Deepwater Horizon Spill May Be Responsible For Heart Defects In Fish

Fish that were exposed to oil when they were young will be unlikely to survive to reproduce.

Two fish

At top, a normal yellowfin tuna larva after hatching. At bottom, a larva exposed to Deepwater Horizon crude oil during development, with fluid accumulation due to heart failure.Incardona et al / PNAS

Nearly 170,000 gallons of oil have spilled into Texas' Galveston Bay, threatening bird habitat and serving as a reminder of the lasting effects of such disasters. The 2010 Deepwater Horizon oil spill exposed all a manner of life in the Gulf of Mexico to sweet Louisiana crude, with many serious effects lasting to this day. For example, a study published in December found dolphins in the area still suffer from lung disease and low birth rates. Now, a study published in the Proceedings of the National Academy of Sciences has found that the spill may have led to heart defects in two species of tuna and one species of amberjack, all commercially important fish in the Gulf.

The researchers replicated conditions seen in the gulf shortly after the spill began in late April 2010, and exposing developing fish to varying levels of crude oil. Here's what they found, as reported by The Verge:

The researchers found that the fish exhibited a number of heart defects including slower heart rates, fluid accumulation, and arrhythmia — a condition characterized by an irregular heartbeat. In the areas where the oil concentrations were the highest, the oil would have caused the larvae to die of heart failure, says John Incardona, research toxicologist at the National Oceanic and Atmospheric Administration and co-author of the study. Fish larvae that were located further away probably survived, but if these heart defects mean that "they can't swim as fast, so they are either going to get eaten or they won't be able to eat enough," he says. "That leads to reduced survival."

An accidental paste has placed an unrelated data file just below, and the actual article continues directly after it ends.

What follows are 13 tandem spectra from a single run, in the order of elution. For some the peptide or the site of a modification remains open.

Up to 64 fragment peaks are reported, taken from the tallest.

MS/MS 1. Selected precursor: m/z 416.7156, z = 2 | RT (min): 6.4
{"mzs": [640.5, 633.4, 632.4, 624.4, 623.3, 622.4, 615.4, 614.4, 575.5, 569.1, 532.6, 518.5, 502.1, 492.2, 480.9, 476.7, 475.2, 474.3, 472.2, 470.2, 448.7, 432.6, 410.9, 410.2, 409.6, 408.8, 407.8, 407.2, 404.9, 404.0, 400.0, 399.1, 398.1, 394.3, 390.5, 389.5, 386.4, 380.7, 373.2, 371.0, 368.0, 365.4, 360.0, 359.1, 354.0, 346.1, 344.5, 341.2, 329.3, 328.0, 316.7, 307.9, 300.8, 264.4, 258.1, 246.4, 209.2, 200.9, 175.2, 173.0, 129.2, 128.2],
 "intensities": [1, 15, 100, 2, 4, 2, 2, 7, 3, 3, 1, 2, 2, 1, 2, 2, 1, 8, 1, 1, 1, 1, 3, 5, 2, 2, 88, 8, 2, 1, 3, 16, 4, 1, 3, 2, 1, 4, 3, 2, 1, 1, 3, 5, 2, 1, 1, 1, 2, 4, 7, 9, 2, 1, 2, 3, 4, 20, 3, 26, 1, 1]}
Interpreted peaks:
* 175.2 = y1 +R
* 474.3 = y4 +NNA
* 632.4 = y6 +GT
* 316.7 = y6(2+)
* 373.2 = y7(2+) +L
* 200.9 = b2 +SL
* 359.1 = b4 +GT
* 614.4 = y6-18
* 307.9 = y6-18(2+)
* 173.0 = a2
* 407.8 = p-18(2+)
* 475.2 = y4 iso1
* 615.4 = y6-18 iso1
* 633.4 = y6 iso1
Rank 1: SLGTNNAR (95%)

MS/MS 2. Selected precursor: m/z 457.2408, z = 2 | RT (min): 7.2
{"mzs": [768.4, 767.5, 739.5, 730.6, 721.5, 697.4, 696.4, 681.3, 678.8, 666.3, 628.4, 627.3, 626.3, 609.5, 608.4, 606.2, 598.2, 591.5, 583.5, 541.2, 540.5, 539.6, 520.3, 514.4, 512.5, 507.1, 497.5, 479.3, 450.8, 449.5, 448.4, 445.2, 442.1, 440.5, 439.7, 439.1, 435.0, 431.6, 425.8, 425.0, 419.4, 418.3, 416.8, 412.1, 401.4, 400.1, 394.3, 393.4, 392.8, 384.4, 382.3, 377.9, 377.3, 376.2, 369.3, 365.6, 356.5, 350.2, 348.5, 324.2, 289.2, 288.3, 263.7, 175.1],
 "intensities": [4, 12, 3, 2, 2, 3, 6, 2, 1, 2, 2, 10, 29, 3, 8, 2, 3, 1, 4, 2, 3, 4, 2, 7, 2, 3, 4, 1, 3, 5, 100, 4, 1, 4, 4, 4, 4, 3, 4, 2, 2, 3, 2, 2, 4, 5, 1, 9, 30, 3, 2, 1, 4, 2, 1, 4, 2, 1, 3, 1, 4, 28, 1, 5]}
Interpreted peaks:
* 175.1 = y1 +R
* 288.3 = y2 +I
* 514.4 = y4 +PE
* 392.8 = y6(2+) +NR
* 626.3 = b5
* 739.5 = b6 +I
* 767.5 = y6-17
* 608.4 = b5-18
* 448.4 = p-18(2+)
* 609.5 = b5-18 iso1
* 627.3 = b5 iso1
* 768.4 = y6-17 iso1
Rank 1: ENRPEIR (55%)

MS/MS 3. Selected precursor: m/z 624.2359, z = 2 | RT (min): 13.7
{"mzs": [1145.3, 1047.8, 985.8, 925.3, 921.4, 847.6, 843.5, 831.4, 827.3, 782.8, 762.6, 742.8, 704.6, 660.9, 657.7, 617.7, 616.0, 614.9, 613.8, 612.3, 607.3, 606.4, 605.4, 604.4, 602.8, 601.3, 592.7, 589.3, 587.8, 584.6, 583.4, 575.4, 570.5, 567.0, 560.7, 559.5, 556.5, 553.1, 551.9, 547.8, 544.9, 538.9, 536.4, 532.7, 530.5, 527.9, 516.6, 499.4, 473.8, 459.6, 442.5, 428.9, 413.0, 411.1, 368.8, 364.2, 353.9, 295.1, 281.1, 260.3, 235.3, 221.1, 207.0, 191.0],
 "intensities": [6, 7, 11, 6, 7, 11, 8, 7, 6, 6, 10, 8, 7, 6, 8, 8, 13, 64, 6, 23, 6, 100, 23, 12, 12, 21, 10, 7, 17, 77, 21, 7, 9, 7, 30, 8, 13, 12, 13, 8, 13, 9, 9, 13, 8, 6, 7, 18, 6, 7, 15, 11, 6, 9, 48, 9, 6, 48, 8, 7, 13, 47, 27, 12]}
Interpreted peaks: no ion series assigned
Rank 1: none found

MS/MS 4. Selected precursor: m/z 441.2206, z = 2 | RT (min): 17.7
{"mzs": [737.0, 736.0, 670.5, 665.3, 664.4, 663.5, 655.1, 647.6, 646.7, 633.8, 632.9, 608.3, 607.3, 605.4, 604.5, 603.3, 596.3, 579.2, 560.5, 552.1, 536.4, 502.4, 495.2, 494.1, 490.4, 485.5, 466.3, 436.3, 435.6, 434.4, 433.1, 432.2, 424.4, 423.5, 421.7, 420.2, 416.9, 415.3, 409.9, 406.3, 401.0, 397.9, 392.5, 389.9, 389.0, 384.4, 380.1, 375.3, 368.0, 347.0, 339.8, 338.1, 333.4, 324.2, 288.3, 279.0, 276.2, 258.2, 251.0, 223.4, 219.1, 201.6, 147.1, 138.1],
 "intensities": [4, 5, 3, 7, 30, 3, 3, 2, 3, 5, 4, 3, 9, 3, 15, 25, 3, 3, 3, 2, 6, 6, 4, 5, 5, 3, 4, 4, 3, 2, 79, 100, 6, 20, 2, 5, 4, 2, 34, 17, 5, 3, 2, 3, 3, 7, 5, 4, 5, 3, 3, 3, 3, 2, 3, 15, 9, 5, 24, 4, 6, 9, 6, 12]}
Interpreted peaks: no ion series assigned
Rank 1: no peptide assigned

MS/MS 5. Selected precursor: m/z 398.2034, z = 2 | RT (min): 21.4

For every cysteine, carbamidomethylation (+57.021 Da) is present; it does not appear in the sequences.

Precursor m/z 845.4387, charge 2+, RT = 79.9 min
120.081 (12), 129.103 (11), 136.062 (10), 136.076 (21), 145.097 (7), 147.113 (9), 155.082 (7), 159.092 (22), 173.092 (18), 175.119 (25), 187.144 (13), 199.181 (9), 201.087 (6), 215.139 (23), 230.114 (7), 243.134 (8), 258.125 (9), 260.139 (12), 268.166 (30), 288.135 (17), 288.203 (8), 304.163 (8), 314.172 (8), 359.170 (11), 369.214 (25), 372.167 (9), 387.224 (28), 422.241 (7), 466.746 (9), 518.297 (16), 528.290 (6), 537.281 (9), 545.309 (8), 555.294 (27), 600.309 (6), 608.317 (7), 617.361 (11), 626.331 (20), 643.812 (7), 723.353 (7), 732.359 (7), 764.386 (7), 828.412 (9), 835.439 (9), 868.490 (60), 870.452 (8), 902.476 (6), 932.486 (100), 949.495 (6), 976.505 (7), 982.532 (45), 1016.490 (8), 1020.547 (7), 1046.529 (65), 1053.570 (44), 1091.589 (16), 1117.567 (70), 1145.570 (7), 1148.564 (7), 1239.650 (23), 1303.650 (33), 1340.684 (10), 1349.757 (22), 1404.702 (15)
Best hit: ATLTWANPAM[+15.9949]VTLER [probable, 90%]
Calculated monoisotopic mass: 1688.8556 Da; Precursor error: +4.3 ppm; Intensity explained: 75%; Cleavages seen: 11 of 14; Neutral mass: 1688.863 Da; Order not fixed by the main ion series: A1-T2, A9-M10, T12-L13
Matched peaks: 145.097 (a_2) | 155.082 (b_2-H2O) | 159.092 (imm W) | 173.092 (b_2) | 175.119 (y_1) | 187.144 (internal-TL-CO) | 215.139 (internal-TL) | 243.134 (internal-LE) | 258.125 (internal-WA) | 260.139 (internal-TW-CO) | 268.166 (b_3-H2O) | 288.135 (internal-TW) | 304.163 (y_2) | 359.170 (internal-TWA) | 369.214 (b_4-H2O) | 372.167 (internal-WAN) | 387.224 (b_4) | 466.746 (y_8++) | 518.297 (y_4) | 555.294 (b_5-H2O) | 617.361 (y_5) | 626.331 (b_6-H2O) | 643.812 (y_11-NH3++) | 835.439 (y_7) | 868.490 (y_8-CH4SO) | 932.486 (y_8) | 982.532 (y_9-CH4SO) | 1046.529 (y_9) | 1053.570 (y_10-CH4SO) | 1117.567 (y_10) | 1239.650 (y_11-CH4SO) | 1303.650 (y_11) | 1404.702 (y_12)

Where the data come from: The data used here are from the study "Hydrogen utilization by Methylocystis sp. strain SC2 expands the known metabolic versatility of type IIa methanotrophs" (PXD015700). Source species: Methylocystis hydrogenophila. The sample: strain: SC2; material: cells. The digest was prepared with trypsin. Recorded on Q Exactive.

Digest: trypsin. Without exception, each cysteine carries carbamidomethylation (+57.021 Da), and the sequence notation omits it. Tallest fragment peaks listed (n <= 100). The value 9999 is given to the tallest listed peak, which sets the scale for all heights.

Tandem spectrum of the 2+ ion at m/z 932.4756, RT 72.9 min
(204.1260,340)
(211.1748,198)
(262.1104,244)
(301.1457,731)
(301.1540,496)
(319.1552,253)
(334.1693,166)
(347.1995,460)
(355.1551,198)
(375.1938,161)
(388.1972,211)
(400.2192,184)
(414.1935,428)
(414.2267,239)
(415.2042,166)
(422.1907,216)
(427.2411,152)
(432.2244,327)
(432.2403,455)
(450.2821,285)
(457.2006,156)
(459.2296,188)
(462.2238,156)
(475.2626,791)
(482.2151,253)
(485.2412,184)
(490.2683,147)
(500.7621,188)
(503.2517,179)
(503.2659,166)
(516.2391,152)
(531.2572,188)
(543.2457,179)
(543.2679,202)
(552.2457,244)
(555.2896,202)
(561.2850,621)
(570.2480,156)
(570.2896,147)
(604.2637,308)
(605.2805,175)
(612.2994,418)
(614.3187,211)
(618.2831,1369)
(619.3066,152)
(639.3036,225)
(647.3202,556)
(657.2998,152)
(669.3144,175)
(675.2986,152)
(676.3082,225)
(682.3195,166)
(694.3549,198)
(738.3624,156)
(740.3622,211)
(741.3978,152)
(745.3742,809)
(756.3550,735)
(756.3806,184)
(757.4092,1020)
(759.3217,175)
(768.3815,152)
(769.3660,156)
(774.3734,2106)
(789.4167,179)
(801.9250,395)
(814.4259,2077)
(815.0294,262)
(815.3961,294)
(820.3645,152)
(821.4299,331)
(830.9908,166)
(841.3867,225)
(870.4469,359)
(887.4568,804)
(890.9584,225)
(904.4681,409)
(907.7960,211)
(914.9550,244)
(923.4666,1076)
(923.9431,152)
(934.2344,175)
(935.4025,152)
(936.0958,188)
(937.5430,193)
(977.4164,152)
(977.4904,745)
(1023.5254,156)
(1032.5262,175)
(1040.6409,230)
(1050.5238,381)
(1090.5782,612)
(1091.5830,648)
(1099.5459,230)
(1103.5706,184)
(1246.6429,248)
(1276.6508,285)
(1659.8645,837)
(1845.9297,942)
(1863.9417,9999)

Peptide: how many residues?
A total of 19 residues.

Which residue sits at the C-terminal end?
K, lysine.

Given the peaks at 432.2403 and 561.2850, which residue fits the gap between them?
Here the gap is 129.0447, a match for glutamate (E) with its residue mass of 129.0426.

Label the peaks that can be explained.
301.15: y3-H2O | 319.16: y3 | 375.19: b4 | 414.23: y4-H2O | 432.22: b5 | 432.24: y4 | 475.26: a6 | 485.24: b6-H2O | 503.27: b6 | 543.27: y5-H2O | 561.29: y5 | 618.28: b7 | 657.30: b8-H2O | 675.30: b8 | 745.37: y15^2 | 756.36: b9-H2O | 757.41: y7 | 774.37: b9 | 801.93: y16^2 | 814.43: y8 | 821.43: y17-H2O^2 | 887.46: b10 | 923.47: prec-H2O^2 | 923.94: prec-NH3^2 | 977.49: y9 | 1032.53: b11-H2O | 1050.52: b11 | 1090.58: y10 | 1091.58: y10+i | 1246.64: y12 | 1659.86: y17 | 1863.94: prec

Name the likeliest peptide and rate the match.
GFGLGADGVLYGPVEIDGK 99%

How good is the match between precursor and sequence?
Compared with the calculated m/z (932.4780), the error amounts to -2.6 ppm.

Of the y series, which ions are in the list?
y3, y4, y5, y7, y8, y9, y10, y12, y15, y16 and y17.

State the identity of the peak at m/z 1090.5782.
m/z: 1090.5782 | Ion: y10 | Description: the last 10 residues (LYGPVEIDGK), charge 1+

Steve Murawski, a marine ecologist at the University of South Florida who was not involved in the study, told the Verge that the experiment involved "as near realistic conditions as possible."

The study shows that crude oil and polycyclic aromatic hydrocarbons it contains can be toxic to tissues in the developing heart. The chemicals can also cause arrythmia, likely by effecting the heart's ability to send and receive electrical signals.

"Not only is oil toxic to fish, its effects are not limited to small fish," Jacqueline Savitz, vice president for U.S. oceans at the nonprofit group Oceana, told the Washington Post. "In fact, they extend to the largest and most commercially valuable fish we know: tuna. For a species likebluefin tuna, whose populations have crashed due to overfishing and are fighting to rebuild their former abundance, BP's oil was a shot to the heart."

The study was published yesterday, on the on the 25th anniversary of the Exxon Valdez oil spill. That spill had similar effects on fish that lay their eggs near the shore, and also killed an estimated 250,000 birds.